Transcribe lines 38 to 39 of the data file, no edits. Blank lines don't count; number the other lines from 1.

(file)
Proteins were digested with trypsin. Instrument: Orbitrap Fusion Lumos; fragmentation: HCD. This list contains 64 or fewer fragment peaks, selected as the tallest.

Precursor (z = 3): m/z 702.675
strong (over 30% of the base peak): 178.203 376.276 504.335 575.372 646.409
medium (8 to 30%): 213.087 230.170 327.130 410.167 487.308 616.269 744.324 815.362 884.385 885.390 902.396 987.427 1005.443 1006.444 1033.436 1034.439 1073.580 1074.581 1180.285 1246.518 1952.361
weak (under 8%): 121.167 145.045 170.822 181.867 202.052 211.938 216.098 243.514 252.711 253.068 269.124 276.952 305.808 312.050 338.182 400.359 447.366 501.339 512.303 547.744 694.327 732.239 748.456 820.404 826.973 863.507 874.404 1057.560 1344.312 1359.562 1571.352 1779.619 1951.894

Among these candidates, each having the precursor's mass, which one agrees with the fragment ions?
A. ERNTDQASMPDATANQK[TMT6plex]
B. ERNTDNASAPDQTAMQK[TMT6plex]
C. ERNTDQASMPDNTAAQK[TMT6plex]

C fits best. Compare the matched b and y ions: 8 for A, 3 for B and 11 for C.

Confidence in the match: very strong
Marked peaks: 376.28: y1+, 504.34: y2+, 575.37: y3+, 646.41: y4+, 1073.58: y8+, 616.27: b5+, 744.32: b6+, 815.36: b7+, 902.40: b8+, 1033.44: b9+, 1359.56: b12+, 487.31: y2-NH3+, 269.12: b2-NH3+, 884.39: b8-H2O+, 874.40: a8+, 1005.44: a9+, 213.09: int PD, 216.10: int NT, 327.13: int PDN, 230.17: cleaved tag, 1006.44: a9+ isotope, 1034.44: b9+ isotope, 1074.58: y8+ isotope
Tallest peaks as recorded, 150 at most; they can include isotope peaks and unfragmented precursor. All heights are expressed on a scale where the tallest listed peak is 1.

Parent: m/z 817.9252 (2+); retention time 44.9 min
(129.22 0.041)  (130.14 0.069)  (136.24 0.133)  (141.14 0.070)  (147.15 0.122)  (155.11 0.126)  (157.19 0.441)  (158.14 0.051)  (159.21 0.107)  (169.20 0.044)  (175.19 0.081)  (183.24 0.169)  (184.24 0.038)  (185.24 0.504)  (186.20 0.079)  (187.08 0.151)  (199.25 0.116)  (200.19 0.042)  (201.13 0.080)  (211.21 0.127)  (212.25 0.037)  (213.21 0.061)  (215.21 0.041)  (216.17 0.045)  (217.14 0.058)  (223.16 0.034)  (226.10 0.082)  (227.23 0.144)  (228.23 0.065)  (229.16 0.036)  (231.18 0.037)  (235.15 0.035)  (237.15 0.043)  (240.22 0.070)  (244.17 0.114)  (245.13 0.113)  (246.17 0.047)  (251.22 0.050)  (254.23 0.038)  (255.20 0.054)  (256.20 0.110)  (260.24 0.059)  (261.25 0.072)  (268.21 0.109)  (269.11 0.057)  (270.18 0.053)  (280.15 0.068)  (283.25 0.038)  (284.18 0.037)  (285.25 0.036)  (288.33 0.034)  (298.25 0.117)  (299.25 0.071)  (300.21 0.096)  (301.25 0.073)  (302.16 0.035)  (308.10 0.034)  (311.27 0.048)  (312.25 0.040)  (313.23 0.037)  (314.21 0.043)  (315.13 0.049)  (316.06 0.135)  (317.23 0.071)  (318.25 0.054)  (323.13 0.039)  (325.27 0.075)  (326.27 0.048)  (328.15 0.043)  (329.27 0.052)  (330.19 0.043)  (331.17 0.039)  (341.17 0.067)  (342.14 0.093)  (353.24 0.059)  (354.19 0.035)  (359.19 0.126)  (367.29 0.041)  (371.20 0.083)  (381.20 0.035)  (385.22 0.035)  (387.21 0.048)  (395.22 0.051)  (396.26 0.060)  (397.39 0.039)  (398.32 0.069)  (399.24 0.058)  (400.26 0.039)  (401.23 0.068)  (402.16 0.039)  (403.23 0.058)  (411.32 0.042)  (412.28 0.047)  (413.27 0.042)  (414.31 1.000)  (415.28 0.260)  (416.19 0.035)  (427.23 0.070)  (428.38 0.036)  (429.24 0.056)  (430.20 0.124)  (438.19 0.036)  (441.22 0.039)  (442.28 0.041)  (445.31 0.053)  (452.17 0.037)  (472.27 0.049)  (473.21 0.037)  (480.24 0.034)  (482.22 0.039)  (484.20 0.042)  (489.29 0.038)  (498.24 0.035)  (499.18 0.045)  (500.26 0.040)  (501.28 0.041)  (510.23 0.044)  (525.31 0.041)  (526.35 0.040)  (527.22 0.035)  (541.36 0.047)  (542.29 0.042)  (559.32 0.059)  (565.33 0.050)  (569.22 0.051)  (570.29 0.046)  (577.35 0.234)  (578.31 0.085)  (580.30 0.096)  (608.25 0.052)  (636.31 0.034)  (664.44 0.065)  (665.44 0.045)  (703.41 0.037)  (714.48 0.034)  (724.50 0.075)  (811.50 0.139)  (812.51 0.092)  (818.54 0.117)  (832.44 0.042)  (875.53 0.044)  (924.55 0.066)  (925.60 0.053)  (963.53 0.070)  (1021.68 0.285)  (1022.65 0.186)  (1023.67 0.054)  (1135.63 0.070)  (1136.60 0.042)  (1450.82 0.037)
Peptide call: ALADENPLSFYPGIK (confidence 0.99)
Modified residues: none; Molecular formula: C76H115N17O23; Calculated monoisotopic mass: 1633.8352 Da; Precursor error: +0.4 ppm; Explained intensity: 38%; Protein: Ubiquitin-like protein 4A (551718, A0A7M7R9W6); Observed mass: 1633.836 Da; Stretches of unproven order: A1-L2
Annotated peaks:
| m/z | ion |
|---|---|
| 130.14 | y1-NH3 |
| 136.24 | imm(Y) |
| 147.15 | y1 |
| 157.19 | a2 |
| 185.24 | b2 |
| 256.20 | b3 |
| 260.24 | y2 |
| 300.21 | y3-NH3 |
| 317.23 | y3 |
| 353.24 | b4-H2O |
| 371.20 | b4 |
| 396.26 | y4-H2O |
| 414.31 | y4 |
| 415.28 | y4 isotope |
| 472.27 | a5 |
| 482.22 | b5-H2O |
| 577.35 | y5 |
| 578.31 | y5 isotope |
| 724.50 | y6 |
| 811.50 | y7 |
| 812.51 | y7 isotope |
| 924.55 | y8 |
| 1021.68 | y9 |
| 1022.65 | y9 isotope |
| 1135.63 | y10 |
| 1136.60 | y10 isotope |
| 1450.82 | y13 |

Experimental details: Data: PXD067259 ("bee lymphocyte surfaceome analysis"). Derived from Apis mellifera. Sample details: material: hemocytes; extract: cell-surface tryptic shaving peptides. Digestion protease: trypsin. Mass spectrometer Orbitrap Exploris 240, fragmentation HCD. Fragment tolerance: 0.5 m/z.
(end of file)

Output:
| 578.31 | y5 isotope |
| 724.50 | y6 |